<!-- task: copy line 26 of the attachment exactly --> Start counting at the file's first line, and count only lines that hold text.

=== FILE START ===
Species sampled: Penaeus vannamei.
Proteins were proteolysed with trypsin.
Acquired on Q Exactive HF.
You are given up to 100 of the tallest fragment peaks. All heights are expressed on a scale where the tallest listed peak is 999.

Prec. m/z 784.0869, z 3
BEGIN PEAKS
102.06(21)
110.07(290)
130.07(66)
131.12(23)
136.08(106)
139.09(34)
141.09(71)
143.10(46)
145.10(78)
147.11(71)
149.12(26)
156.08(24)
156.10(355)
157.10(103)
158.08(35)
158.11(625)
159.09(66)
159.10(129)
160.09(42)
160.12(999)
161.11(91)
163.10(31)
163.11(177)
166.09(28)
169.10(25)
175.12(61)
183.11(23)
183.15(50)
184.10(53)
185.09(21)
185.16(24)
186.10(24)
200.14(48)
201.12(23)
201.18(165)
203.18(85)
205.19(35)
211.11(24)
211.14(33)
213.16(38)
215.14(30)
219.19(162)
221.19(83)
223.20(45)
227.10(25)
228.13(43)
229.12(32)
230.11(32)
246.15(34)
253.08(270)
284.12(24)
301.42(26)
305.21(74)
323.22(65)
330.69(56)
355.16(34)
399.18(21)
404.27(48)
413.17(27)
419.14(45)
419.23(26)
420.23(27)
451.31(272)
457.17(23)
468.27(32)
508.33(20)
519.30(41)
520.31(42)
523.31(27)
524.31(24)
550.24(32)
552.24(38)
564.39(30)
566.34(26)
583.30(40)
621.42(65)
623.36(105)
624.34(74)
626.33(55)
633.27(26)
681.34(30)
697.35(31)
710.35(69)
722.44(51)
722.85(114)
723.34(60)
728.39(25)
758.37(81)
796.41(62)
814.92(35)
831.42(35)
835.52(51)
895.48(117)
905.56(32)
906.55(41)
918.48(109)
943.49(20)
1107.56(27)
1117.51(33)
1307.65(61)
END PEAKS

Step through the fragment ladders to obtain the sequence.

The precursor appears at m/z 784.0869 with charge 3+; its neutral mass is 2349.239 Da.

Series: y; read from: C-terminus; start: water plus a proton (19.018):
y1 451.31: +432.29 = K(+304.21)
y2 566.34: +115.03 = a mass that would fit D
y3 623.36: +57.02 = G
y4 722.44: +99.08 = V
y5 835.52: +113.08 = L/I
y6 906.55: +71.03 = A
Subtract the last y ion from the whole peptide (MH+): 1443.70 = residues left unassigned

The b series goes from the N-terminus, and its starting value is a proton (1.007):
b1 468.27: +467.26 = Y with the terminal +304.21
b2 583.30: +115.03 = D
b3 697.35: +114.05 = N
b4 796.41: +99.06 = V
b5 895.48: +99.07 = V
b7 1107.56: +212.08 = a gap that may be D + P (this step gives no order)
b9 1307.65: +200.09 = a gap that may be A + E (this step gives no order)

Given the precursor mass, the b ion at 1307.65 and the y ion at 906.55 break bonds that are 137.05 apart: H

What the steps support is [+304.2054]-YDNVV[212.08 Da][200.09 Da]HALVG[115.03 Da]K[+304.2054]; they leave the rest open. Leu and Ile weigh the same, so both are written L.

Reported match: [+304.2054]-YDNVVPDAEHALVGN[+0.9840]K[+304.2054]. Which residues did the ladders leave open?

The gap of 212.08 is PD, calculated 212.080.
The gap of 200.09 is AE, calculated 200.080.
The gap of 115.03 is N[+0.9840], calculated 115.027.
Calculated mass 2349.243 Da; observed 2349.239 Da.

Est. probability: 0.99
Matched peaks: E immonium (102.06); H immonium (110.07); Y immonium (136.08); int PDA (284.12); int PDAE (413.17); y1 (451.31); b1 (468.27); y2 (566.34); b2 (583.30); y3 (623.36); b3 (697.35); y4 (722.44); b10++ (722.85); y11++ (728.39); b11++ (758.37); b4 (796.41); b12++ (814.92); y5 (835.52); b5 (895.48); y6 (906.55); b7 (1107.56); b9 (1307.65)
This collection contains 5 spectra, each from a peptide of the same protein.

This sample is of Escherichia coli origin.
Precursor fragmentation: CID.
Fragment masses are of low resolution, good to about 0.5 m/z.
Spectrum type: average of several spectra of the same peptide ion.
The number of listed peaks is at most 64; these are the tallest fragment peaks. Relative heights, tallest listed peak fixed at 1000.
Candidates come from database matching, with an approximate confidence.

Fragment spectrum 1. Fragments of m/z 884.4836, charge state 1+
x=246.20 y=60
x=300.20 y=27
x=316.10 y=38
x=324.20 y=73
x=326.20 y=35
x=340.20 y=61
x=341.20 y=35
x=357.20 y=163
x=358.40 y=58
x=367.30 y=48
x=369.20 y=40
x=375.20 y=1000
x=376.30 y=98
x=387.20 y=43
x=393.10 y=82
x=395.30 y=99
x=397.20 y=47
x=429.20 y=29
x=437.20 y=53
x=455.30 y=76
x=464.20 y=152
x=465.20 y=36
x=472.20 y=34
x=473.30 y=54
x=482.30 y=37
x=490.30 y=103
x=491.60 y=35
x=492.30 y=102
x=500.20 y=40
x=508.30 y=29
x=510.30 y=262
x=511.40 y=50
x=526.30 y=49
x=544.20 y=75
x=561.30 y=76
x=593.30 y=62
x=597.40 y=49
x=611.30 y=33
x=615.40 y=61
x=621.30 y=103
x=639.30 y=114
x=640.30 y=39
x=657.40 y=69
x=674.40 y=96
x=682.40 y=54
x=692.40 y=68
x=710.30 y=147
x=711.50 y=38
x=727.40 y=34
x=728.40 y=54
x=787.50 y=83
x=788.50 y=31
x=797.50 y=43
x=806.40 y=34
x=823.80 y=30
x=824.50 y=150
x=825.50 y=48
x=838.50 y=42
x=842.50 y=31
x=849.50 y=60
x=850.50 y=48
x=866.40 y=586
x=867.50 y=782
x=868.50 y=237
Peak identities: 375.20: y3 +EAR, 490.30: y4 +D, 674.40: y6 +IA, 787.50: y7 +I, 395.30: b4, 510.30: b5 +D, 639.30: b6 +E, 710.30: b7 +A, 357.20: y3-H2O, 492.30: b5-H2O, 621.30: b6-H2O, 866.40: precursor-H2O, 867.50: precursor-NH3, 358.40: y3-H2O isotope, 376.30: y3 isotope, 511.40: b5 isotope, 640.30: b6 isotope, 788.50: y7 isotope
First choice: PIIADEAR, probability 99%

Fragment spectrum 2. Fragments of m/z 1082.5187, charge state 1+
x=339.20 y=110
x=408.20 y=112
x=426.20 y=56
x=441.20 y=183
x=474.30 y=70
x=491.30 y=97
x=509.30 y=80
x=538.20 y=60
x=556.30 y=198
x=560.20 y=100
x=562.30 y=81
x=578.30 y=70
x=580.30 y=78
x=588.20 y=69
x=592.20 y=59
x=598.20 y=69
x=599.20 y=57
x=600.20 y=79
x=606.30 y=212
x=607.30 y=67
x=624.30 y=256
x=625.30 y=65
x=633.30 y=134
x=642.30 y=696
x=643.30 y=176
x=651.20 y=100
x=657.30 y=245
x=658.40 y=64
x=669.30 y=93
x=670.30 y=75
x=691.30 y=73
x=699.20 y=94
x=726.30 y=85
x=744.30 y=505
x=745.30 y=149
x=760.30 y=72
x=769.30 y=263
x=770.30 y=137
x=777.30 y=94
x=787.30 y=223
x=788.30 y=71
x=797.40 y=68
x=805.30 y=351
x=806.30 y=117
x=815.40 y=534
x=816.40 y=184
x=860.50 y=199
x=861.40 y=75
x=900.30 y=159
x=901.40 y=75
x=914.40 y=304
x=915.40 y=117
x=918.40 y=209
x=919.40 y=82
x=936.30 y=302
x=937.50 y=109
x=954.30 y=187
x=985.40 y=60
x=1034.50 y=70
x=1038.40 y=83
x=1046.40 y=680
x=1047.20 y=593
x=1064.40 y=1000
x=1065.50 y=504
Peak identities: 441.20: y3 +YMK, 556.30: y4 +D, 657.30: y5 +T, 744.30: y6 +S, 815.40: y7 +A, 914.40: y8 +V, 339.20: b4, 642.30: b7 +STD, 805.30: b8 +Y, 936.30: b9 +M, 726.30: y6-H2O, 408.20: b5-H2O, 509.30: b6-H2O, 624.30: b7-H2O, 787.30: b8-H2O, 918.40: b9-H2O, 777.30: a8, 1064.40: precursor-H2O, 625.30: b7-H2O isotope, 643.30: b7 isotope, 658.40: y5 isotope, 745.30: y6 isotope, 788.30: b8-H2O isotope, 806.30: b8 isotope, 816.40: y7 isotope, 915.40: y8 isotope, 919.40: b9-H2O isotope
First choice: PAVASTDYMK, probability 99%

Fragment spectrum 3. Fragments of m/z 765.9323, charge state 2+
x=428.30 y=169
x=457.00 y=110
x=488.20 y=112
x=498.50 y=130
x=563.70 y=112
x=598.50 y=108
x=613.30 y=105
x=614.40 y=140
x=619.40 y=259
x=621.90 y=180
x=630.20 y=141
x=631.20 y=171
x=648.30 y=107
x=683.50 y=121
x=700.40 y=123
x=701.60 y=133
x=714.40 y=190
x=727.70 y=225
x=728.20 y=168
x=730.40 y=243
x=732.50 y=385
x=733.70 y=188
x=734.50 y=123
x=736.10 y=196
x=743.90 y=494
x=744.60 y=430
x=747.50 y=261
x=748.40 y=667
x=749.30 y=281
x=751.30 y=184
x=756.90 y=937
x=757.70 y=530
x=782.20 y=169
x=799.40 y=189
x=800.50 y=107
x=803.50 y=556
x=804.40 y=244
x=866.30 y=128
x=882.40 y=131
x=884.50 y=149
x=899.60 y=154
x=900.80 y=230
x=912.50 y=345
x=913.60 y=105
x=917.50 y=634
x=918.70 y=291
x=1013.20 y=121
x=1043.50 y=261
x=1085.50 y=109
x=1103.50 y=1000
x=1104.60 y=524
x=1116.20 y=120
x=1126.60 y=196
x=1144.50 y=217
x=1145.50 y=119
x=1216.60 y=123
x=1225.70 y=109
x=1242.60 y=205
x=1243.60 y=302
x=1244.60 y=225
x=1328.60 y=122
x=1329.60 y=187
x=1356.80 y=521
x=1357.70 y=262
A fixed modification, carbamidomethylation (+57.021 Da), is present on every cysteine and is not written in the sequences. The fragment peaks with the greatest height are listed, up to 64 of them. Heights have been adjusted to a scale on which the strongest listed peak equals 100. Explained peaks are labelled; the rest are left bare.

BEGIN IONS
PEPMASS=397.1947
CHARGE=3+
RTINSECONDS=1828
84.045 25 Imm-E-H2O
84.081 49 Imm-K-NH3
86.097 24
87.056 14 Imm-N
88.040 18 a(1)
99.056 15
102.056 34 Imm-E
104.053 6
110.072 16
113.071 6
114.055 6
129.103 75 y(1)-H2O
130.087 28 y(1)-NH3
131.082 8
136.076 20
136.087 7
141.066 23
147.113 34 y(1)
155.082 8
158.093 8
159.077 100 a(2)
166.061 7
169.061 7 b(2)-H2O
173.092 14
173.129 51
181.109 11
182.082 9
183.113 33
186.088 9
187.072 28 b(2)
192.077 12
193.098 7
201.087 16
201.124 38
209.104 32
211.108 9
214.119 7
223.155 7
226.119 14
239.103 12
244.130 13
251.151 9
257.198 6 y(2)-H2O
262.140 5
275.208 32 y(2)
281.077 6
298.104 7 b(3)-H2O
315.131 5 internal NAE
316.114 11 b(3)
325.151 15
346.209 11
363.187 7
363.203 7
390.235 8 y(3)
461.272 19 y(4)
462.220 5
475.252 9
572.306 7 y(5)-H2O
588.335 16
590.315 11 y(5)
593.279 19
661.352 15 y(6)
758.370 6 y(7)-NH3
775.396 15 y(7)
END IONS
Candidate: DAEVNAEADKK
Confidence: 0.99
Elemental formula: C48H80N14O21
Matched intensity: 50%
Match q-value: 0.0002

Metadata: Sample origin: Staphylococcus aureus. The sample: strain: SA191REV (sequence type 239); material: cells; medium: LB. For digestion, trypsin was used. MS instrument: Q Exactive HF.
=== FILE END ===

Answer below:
160.12(999)